Saw an ad on the train promoting something called "Harvard Distance Education" through "Harvard University Extension School." It's not the first such ad I've seen or even inquired into, as we see schools like Stanford and MIT getting into the distance learning business, with modules that are either paid or free. Jack Welch has an MBA program. On iTunes you can find a lot of this stuff, either in the form of podcasts or "iTunes University."
In the free format, providing Ivy League syllabi is a great idea. Not only does it promote brand awareness, it shows transparency, shows goodwill to the customer who can't afford the brand, and facilitates an environment where the ideas and names associated with the school have greater influence. And the fact that it's free shows that the school is not exploitive or desperate, but rather knows that there is a time and place to make money and a time to step aside and facilitate learning in its own right.
Yet Harvard's "Extension" program seems not to understand the difference between providing a glimpse of the Ivy League, and hosting a fire sale. By selling the brand in volume and on the cheap, they are betraying their strategy of exclusivity and premium pricing, not to mention associating themselves with "diploma mills" - a position most schools struggle to avoid. Maybe they need money, but by doing this they are jeopardizing their long-term brand equity, which is the basis for their price premium.
For the brand that literally defines the "gold standard" of education – against which all other schools are compared – there really is no substitute for geographically limited, face-to-face interaction between brilliant students and brilliant teachers in an enclosed environment that celebrates brilliance.
Does that mean that the Harvard experience can only take place in Boston? Hell, no. I can envision many opportunities to replicate the experience in a "bubbled" environment through offsite classes, conferences and retreats, and exclusive, high-tech virtual roundtables where the professor and the students are working together virtually but in such a "live" way that it is almost like being there.
But this is not what Harvard is doing with its current approach. Here are the cues from the ad that indicate the school is milking its brand as a cash cow and cheapening its value in the long term:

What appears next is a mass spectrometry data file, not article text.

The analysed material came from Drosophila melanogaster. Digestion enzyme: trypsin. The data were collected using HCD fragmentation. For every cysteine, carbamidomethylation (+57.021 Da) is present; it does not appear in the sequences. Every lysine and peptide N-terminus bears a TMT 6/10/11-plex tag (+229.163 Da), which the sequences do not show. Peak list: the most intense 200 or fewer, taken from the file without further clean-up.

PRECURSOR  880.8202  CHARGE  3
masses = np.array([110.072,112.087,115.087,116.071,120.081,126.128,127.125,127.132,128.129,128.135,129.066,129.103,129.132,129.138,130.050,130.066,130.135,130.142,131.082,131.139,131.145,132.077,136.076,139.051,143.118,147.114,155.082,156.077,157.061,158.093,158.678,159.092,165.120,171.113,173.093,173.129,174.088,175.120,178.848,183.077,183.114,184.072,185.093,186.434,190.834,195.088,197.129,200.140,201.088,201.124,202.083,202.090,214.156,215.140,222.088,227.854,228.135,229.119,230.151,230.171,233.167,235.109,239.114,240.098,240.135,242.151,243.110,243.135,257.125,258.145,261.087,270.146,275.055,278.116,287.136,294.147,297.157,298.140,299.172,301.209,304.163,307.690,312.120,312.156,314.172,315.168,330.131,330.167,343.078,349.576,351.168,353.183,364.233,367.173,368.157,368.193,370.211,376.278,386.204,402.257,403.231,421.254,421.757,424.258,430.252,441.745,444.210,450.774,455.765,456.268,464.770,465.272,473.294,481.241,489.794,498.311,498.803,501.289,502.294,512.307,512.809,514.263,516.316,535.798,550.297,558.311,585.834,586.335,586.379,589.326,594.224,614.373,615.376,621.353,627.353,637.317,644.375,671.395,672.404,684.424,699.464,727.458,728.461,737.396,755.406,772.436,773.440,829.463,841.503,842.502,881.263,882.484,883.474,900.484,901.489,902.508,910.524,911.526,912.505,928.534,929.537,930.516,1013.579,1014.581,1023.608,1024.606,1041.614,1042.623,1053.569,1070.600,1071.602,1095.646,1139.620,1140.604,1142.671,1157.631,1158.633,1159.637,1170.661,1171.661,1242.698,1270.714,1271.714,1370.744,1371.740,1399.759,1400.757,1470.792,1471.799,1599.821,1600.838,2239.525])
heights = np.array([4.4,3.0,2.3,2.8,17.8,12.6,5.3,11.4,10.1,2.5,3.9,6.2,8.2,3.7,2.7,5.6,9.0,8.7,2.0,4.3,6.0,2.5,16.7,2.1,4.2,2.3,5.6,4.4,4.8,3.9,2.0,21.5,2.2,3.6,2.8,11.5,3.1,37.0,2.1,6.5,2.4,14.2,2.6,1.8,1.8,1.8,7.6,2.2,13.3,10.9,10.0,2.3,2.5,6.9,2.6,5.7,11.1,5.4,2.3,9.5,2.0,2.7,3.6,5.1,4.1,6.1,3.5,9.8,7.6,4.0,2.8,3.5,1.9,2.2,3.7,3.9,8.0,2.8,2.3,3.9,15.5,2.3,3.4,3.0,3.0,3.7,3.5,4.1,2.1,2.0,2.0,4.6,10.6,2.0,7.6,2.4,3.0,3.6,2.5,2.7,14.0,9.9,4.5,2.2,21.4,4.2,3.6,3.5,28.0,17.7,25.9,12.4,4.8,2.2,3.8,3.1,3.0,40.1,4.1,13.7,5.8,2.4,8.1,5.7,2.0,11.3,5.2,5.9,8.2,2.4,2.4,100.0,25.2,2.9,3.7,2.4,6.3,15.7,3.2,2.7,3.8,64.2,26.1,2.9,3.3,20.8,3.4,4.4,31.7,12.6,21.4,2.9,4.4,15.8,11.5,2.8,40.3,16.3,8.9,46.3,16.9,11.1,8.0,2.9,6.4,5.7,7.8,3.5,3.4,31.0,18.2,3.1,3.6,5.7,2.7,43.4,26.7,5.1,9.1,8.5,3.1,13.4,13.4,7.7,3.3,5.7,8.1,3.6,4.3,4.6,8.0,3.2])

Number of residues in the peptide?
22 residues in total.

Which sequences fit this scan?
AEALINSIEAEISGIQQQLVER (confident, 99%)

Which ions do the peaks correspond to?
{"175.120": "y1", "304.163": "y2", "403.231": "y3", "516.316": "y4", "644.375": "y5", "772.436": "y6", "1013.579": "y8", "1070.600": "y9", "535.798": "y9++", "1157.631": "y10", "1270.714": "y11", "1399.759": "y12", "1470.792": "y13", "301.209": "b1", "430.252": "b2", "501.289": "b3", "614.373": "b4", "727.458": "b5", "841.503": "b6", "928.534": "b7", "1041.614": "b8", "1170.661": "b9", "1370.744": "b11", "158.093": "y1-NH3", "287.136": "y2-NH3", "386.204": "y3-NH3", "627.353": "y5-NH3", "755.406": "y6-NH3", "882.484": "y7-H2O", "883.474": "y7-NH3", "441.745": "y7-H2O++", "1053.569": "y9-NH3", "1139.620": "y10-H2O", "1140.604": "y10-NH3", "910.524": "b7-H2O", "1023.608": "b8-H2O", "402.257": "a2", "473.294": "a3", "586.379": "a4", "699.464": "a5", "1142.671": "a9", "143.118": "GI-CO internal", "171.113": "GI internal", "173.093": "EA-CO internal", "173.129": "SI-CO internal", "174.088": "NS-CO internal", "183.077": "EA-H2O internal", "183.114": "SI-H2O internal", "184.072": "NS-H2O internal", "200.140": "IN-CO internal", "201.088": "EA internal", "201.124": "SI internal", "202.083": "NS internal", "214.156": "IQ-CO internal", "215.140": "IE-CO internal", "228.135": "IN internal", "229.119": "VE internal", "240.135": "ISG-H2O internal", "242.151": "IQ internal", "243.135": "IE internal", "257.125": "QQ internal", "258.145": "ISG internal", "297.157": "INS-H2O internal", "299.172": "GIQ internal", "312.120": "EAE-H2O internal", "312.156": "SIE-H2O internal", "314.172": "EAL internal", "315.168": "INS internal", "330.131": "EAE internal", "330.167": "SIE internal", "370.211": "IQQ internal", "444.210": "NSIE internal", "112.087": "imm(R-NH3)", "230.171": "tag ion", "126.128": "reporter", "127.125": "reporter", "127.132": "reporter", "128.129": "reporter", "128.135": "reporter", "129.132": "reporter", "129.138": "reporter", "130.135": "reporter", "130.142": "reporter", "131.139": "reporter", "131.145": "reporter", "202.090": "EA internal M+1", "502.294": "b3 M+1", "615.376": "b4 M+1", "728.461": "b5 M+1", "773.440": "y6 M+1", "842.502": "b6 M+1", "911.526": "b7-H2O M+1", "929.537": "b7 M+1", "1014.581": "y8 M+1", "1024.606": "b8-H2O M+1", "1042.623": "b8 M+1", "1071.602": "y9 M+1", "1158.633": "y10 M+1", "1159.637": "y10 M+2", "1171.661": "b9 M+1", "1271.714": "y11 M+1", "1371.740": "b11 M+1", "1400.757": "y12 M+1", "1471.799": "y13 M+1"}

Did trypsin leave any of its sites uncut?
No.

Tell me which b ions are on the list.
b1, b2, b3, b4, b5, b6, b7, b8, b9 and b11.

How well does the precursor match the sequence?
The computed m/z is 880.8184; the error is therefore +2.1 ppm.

1. "Competitive tuition" – exclusive brands never compete on the basis of money
2. "Extension school" – brings to mind a trailer next to the beautiful brick building covered in ivy
3. Logo - looks cheap, inferior, and like a bad version of the real thing
I can only conclude that the Harvard push into distance education, in this way, is an outstanding example of a brand screwing up because of blind greed while telling itself that it is "doing the right thing" by "expanding the brand promise" to "make a Harvard education accessible to those who couldn't otherwise have it."
Without addressing the issue of goodwill, from a business perspective people who are interested in the Harvard name are EXCLUSIVE by nature. They actually want to pay MORE for the class, not less, and the money should never even be mentioned.
With this strategy they are lowering themselves to the Jos. A. Bank level, where $500men's suits are sold in the mid $100 range with ridiculous "Buy 1 get 5" or "Buy 5 get 5" or God knows whatever commercials they run all the time that make this actually very nice brand look completely cheap. (If you walk into a store, the suits are not crappy at all, but they really seem that way from the way they are portrayed on TV.)
Back to Harvard: They should never put the word "extension" in the same sentence as their name. Rather, they need an entirely new brand, with a focus on technology and/or accessibility. If they are going to keep the Harvard name, call it "Harvard Without Walls" and show how the virtual experience will be premium-ized to be similar to the live one.
This is something that the Jack Welch MBA actually does very well. I've inquired with them, interacted with them, and reviewed their materials, and they have created a very classy and compelling brand offering. (Not an endorsement.)
Again, back to Harvard: They live and die by that logo. It should never be cheapened or even look cheap.
Bottom line: Harvard's "Extension" school is a case of a great brand shooting itself in the foot. When you are an exclusive luxury brand and you need to extend outward, do so in a way where you can ask more people for the same premium cost per item - never where you're giving the product away just to boost volume.